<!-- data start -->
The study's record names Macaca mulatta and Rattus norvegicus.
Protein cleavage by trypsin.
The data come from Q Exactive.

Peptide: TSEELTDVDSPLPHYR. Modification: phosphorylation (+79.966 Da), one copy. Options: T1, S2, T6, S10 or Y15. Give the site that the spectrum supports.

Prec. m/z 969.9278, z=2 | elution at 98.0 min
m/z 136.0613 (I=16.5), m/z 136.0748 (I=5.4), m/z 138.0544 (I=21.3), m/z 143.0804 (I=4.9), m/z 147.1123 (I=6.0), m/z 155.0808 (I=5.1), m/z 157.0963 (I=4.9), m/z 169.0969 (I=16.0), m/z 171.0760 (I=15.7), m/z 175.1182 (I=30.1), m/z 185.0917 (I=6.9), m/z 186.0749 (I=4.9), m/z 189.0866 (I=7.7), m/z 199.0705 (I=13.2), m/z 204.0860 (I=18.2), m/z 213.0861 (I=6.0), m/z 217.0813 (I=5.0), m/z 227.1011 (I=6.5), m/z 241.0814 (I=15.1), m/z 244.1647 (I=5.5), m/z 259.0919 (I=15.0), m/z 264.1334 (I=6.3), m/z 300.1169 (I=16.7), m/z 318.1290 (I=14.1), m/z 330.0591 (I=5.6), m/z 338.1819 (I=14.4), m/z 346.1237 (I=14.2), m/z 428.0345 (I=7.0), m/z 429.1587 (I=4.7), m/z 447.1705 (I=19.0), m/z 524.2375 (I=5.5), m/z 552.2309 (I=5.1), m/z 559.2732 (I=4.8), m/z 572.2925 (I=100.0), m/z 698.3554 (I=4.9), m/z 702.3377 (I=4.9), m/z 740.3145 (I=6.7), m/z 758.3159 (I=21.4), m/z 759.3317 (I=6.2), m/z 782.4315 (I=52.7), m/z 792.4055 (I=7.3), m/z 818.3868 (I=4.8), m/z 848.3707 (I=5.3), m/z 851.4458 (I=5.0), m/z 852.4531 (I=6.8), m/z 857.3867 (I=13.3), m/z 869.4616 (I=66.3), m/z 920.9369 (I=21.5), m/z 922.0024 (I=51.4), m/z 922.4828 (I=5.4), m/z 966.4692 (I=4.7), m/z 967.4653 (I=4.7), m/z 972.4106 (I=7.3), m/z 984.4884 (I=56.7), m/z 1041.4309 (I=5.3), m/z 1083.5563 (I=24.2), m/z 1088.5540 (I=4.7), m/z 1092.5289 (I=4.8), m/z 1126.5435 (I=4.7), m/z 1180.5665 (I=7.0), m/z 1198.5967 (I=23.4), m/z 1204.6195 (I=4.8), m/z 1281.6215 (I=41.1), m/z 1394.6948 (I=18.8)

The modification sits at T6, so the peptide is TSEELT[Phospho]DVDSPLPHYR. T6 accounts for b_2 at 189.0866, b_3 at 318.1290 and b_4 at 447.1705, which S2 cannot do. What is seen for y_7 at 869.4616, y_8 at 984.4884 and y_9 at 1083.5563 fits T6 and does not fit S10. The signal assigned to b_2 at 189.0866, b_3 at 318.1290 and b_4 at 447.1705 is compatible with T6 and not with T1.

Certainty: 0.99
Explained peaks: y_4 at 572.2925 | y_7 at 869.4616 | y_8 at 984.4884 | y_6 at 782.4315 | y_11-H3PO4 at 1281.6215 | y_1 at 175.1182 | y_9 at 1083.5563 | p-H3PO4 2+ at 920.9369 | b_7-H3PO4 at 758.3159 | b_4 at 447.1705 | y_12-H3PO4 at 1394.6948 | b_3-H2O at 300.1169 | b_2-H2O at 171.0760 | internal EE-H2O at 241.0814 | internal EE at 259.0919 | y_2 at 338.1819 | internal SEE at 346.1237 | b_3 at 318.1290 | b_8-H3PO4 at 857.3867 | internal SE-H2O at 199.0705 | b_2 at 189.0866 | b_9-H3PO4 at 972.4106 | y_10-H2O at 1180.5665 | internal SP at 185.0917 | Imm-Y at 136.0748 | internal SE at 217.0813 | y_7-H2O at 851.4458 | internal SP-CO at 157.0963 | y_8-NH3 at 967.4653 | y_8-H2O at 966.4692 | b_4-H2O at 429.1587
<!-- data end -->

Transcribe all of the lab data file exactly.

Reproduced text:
The study's record names Macaca mulatta and Rattus norvegicus.
Protein cleavage by trypsin.
The data come from Q Exactive.

Peptide: TSEELTDVDSPLPHYR. Modification: phosphorylation (+79.966 Da), one copy. Options: T1, S2, T6, S10 or Y15. Give the site that the spectrum supports.

Prec. m/z 969.9278, z=2 | elution at 98.0 min
m/z 136.0613 (I=16.5), m/z 136.0748 (I=5.4), m/z 138.0544 (I=21.3), m/z 143.0804 (I=4.9), m/z 147.1123 (I=6.0), m/z 155.0808 (I=5.1), m/z 157.0963 (I=4.9), m/z 169.0969 (I=16.0), m/z 171.0760 (I=15.7), m/z 175.1182 (I=30.1), m/z 185.0917 (I=6.9), m/z 186.0749 (I=4.9), m/z 189.0866 (I=7.7), m/z 199.0705 (I=13.2), m/z 204.0860 (I=18.2), m/z 213.0861 (I=6.0), m/z 217.0813 (I=5.0), m/z 227.1011 (I=6.5), m/z 241.0814 (I=15.1), m/z 244.1647 (I=5.5), m/z 259.0919 (I=15.0), m/z 264.1334 (I=6.3), m/z 300.1169 (I=16.7), m/z 318.1290 (I=14.1), m/z 330.0591 (I=5.6), m/z 338.1819 (I=14.4), m/z 346.1237 (I=14.2), m/z 428.0345 (I=7.0), m/z 429.1587 (I=4.7), m/z 447.1705 (I=19.0), m/z 524.2375 (I=5.5), m/z 552.2309 (I=5.1), m/z 559.2732 (I=4.8), m/z 572.2925 (I=100.0), m/z 698.3554 (I=4.9), m/z 702.3377 (I=4.9), m/z 740.3145 (I=6.7), m/z 758.3159 (I=21.4), m/z 759.3317 (I=6.2), m/z 782.4315 (I=52.7), m/z 792.4055 (I=7.3), m/z 818.3868 (I=4.8), m/z 848.3707 (I=5.3), m/z 851.4458 (I=5.0), m/z 852.4531 (I=6.8), m/z 857.3867 (I=13.3), m/z 869.4616 (I=66.3), m/z 920.9369 (I=21.5), m/z 922.0024 (I=51.4), m/z 922.4828 (I=5.4), m/z 966.4692 (I=4.7), m/z 967.4653 (I=4.7), m/z 972.4106 (I=7.3), m/z 984.4884 (I=56.7), m/z 1041.4309 (I=5.3), m/z 1083.5563 (I=24.2), m/z 1088.5540 (I=4.7), m/z 1092.5289 (I=4.8), m/z 1126.5435 (I=4.7), m/z 1180.5665 (I=7.0), m/z 1198.5967 (I=23.4), m/z 1204.6195 (I=4.8), m/z 1281.6215 (I=41.1), m/z 1394.6948 (I=18.8)

The modification sits at T6, so the peptide is TSEELT[Phospho]DVDSPLPHYR. T6 accounts for b_2 at 189.0866, b_3 at 318.1290 and b_4 at 447.1705, which S2 cannot do. What is seen for y_7 at 869.4616, y_8 at 984.4884 and y_9 at 1083.5563 fits T6 and does not fit S10. The signal assigned to b_2 at 189.0866, b_3 at 318.1290 and b_4 at 447.1705 is compatible with T6 and not with T1.

Certainty: 0.99
Explained peaks: y_4 at 572.2925 | y_7 at 869.4616 | y_8 at 984.4884 | y_6 at 782.4315 | y_11-H3PO4 at 1281.6215 | y_1 at 175.1182 | y_9 at 1083.5563 | p-H3PO4 2+ at 920.9369 | b_7-H3PO4 at 758.3159 | b_4 at 447.1705 | y_12-H3PO4 at 1394.6948 | b_3-H2O at 300.1169 | b_2-H2O at 171.0760 | internal EE-H2O at 241.0814 | internal EE at 259.0919 | y_2 at 338.1819 | internal SEE at 346.1237 | b_3 at 318.1290 | b_8-H3PO4 at 857.3867 | internal SE-H2O at 199.0705 | b_2 at 189.0866 | b_9-H3PO4 at 972.4106 | y_10-H2O at 1180.5665 | internal SP at 185.0917 | Imm-Y at 136.0748 | internal SE at 217.0813 | y_7-H2O at 851.4458 | internal SP-CO at 157.0963 | y_8-NH3 at 967.4653 | y_8-H2O at 966.4692 | b_4-H2O at 429.1587